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important -- but nevertheless i wrote in that book that romney would make a great presidential nominee. i didn't know who the nominee would be. it's not a book about romney. i was proven remarkably impressionable by the 2007 book. the dean of the columbia school of journalism. the new yorkers national political reporter and always the go to guy for national political stories. the profile the in 2005 for the new yorker. it was a very nice piece. he told his liberal democratic leaders, the most influential conservative you ever heard of. okay. [laughter] that's okay, i guess. i don't really speak to the manhattan crowd, the your crowd. how many of you describe to the new yorker? i rest my case. he had read that and remembered that i've written this book about romney. what do you think now? have read the book. no, i haven't. go back and read in and coming back. he did. he called me back in about a week. what do you think of the book? we talked about it. in fact, i made predictions about this campaign which have come to be true, how ban would be mitt romney's greatest vulnerability. how the m
in this race, mitt romney would have to get double john mccain's margin of 18 points among the white working class in this election. that's youth turnout doesn't change among minority's despite the shifts in eligible voters. if this does get realize, let's say minority vote share goes up by couple of points, 26% as was in 2008 to 28% in 2012, and again if the white college graduate and minority support stays about the same, it means mitt romney would have to get north of 40-point margin among white working-class voters to actually win the election, to win the popular vote. so let's take look at where we are now based on a reasonable came out. it's the gold standard for polls. a pew research center. no one else -- no offense to anyone else in the room who has april. they really do it right. it's pretty reliable stuff. they give you a lot of interesting demographic breaks tradition as among likely voters that obama is leading now by eight points. if you look at the average of the national polls as a bit high relative to the average. the average has been running about four-point. if you look at
's margin in 2008. seventy-two among hispanics and it is not that far off. also 22 for romney. what it means is that the idea that obama could get 80% of the minority again it's actually quite plausible based on this and other data. that looks like what it's going to get to. if he doesn't get 80, he will get 7 meters 79. as you can see by the right-hand figures, obama is actually doing better -- which is actually somewhat better than he did in 2000 and one he lost them by 18 points. remember what we said about the outlandishly large margin that mitt romney needs to be with white working-class voters. he is not anywhere close. that is the bottom line. this is true across many polls. you might see a margin of 20 points for mitt romney or a margin of 22 points. nowhere do you see the outside margin that he really needs to win the election. given how he appears to be holding support and then some of college graduate voters so that is where we are now in the national picture. as we know, these elections that we choose to have in the united states are not decided by the popular vote. instead, we h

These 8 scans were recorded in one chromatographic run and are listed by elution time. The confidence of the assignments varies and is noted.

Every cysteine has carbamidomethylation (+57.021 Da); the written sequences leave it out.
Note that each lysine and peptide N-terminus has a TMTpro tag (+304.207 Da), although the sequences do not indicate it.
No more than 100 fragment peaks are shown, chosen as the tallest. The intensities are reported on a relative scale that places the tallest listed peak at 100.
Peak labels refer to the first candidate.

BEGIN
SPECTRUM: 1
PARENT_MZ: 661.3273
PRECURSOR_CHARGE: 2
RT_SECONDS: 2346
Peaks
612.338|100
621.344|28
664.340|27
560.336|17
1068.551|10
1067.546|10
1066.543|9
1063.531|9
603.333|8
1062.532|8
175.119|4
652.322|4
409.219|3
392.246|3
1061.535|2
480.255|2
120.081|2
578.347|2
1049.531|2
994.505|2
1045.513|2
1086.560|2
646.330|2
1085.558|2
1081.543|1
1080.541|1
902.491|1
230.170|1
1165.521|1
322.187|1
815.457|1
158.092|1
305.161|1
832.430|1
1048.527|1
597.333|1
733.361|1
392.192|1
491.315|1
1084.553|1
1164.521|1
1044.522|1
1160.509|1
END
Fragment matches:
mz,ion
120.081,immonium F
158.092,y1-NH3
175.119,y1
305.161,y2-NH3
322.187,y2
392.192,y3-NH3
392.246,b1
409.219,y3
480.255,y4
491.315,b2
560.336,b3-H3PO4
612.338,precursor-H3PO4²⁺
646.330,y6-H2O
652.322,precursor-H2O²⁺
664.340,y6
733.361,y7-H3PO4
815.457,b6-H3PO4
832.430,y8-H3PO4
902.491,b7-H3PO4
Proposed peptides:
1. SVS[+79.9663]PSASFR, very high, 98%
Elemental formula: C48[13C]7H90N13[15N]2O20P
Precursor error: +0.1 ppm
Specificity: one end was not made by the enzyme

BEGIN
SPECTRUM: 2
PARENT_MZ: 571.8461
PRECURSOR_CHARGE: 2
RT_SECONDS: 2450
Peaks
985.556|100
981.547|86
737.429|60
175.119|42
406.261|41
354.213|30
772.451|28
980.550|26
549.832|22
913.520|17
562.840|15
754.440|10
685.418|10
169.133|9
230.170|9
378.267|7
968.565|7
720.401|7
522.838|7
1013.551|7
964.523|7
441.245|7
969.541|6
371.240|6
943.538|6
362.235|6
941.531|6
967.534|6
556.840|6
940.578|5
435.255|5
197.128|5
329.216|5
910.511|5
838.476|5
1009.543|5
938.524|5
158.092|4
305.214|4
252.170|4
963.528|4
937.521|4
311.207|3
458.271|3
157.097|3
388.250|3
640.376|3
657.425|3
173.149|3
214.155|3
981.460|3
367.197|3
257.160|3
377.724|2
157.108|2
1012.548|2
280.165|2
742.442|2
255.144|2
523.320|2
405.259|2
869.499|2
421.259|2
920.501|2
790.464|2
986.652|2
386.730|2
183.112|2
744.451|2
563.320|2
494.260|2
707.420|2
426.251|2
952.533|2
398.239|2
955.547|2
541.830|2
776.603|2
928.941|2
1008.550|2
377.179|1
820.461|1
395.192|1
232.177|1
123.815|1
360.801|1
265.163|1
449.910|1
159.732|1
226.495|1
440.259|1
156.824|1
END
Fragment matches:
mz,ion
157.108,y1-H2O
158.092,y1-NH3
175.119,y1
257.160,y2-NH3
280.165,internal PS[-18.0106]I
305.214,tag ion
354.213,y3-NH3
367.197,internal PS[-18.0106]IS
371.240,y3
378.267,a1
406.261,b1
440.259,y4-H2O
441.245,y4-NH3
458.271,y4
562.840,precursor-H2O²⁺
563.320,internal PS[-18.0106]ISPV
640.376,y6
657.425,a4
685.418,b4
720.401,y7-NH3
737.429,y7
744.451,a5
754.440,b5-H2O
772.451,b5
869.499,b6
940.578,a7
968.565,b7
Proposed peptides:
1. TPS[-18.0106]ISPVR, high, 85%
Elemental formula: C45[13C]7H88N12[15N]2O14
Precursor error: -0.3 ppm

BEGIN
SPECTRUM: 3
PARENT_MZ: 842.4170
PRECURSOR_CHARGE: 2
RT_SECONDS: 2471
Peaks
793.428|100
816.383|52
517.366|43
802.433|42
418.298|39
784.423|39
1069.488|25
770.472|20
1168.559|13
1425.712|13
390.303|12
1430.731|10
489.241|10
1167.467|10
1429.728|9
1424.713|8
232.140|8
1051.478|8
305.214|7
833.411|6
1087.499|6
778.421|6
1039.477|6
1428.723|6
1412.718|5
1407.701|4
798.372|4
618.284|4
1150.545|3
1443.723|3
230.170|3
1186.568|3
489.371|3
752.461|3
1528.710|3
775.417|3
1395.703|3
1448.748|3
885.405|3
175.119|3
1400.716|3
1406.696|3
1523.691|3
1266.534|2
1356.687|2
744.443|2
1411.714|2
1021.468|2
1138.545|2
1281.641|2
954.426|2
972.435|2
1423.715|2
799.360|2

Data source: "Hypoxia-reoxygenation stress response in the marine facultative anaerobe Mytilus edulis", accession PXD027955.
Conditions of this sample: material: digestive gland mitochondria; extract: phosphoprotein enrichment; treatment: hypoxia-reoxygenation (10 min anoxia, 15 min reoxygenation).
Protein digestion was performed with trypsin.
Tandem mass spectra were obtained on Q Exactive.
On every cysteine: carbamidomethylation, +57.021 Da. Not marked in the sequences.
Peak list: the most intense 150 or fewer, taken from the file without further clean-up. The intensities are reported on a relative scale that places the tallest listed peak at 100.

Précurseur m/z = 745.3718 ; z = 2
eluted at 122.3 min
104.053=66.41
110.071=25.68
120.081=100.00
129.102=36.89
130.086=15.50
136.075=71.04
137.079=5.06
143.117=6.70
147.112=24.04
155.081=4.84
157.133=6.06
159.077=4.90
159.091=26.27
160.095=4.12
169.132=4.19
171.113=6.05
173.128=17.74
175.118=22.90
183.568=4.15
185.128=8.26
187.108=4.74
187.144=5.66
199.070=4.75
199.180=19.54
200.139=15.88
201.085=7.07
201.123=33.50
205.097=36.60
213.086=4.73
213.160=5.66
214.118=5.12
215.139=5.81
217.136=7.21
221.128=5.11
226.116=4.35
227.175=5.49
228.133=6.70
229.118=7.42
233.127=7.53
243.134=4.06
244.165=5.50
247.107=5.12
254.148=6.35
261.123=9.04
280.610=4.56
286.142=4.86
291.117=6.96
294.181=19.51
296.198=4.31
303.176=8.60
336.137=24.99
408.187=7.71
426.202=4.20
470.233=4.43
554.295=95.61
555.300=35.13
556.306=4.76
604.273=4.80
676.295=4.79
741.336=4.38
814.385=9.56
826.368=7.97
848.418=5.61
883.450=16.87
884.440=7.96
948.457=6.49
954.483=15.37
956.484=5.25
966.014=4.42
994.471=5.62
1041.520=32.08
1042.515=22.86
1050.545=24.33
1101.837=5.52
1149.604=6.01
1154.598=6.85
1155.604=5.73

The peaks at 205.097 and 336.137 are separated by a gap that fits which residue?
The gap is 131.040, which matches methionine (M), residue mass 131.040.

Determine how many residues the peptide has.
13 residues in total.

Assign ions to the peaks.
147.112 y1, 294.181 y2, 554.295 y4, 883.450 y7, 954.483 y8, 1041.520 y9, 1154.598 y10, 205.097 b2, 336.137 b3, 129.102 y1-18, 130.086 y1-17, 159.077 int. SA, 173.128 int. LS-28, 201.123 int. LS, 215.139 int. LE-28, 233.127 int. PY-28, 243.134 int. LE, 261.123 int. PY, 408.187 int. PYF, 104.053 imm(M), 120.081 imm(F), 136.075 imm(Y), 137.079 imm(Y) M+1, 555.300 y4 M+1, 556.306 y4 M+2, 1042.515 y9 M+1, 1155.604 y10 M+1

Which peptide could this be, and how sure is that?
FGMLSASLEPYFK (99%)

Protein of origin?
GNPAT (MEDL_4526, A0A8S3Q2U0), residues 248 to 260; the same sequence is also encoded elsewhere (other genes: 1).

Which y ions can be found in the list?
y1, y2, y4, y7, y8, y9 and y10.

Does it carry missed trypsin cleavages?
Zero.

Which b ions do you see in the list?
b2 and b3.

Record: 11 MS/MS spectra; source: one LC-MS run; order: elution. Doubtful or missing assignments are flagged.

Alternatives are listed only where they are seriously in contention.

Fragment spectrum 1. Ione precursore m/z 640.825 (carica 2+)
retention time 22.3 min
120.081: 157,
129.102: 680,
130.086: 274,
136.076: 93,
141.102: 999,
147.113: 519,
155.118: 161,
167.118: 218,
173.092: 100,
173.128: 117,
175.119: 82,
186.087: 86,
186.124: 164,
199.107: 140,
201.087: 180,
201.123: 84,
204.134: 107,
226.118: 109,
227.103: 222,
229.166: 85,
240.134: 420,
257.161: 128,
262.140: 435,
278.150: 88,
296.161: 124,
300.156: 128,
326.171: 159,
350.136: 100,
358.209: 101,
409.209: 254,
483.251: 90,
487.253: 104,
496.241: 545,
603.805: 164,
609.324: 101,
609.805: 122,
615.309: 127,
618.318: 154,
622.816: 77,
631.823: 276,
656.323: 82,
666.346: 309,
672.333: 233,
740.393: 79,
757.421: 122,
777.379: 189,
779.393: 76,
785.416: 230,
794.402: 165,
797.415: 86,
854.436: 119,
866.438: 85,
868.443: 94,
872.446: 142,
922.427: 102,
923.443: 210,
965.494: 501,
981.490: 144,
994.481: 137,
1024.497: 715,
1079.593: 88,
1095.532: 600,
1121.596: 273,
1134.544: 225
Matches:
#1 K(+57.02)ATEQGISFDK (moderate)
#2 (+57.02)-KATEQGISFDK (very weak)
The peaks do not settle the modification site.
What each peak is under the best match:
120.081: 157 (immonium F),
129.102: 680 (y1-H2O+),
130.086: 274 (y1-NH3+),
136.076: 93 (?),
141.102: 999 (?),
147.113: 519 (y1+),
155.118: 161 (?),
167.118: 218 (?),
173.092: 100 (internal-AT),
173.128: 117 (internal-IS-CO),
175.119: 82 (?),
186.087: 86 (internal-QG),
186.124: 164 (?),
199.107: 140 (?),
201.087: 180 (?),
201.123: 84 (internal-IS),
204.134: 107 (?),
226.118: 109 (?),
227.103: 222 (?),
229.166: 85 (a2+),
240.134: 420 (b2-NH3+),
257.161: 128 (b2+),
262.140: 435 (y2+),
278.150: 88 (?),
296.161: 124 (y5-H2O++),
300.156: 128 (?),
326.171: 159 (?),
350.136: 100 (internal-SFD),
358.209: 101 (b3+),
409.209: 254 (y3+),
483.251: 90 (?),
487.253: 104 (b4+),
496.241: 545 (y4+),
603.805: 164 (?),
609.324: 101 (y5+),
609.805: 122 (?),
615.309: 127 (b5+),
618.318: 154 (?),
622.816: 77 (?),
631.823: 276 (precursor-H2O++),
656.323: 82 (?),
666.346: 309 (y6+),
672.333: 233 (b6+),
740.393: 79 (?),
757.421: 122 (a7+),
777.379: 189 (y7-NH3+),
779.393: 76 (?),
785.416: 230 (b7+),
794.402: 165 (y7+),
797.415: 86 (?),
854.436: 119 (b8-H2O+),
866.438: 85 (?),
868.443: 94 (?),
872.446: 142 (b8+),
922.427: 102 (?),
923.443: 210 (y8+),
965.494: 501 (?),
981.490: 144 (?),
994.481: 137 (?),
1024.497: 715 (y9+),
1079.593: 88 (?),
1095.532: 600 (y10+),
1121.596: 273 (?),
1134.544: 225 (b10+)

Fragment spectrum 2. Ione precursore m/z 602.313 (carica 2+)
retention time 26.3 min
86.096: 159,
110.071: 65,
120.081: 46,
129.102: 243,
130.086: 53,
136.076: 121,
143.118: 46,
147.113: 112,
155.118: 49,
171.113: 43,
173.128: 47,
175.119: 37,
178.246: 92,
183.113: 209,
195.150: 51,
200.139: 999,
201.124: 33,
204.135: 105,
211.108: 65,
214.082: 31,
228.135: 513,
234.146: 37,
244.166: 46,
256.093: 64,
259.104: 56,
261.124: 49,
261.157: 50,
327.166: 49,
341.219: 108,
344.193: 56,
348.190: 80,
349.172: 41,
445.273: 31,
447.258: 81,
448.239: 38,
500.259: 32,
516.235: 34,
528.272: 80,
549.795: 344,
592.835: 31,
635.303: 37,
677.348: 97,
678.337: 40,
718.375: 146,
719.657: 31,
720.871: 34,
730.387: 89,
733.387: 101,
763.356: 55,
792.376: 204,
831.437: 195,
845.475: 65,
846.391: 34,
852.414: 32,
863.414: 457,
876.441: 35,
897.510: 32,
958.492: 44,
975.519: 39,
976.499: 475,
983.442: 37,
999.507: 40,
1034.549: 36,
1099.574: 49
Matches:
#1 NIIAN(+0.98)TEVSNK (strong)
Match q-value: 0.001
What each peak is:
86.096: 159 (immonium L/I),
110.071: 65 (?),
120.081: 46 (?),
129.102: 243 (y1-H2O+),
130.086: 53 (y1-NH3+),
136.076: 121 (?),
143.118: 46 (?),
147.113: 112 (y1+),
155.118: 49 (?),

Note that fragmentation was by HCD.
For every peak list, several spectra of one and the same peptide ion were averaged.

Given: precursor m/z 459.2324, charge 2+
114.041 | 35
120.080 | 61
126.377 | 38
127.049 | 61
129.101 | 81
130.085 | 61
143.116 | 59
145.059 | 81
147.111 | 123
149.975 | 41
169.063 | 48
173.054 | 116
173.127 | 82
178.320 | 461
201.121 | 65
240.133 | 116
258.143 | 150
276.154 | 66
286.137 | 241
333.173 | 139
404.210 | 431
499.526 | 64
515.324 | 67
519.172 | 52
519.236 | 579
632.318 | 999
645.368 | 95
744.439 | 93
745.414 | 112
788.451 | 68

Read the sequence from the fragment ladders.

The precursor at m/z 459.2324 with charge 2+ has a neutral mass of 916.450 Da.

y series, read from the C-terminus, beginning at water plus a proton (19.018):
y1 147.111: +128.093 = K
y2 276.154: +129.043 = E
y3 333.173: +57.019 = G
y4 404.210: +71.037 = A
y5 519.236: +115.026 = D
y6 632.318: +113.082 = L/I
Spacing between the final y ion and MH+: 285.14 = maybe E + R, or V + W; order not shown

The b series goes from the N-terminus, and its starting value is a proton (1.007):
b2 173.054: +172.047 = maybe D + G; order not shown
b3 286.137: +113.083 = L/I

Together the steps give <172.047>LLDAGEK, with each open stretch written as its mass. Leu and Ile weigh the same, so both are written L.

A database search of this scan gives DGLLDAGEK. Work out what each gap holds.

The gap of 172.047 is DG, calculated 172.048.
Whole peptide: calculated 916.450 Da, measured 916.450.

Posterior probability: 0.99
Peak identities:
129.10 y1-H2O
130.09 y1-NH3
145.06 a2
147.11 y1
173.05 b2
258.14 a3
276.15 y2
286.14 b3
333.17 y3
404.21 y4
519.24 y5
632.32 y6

today. >> the first debate the turn presidential candidates mitt romney and president barack obama is next wednesday, october october 3rd. the university of denver. watch and engage with c-span, including a live debate preview starting at 7:00 p.m. eastern fall by the domestic policy debate at 9:00 p.m. post debate reactions and comments. calls, e-mails, and tweets. follow our live coverage on c-span, c-span radio and on line at c-span.org. >> presidential debates next wednesday live on c-span, c-span radio, and on line at c-span.org. watch ending dates. pass >> on washington journal tomorrow morning and look at the issue of foreign policy in this year's campaign. our guest is nicholas burt, former undersecretary of state for political affairs. political science professor at norfolk state university will focus on the role of virginia in the election and a history of the african-american vote in virginia. we will also be joined by editor in chief of the washington monthly to discuss recent articles in the magazine examining the consumer financial protection bureau. live on c-span ev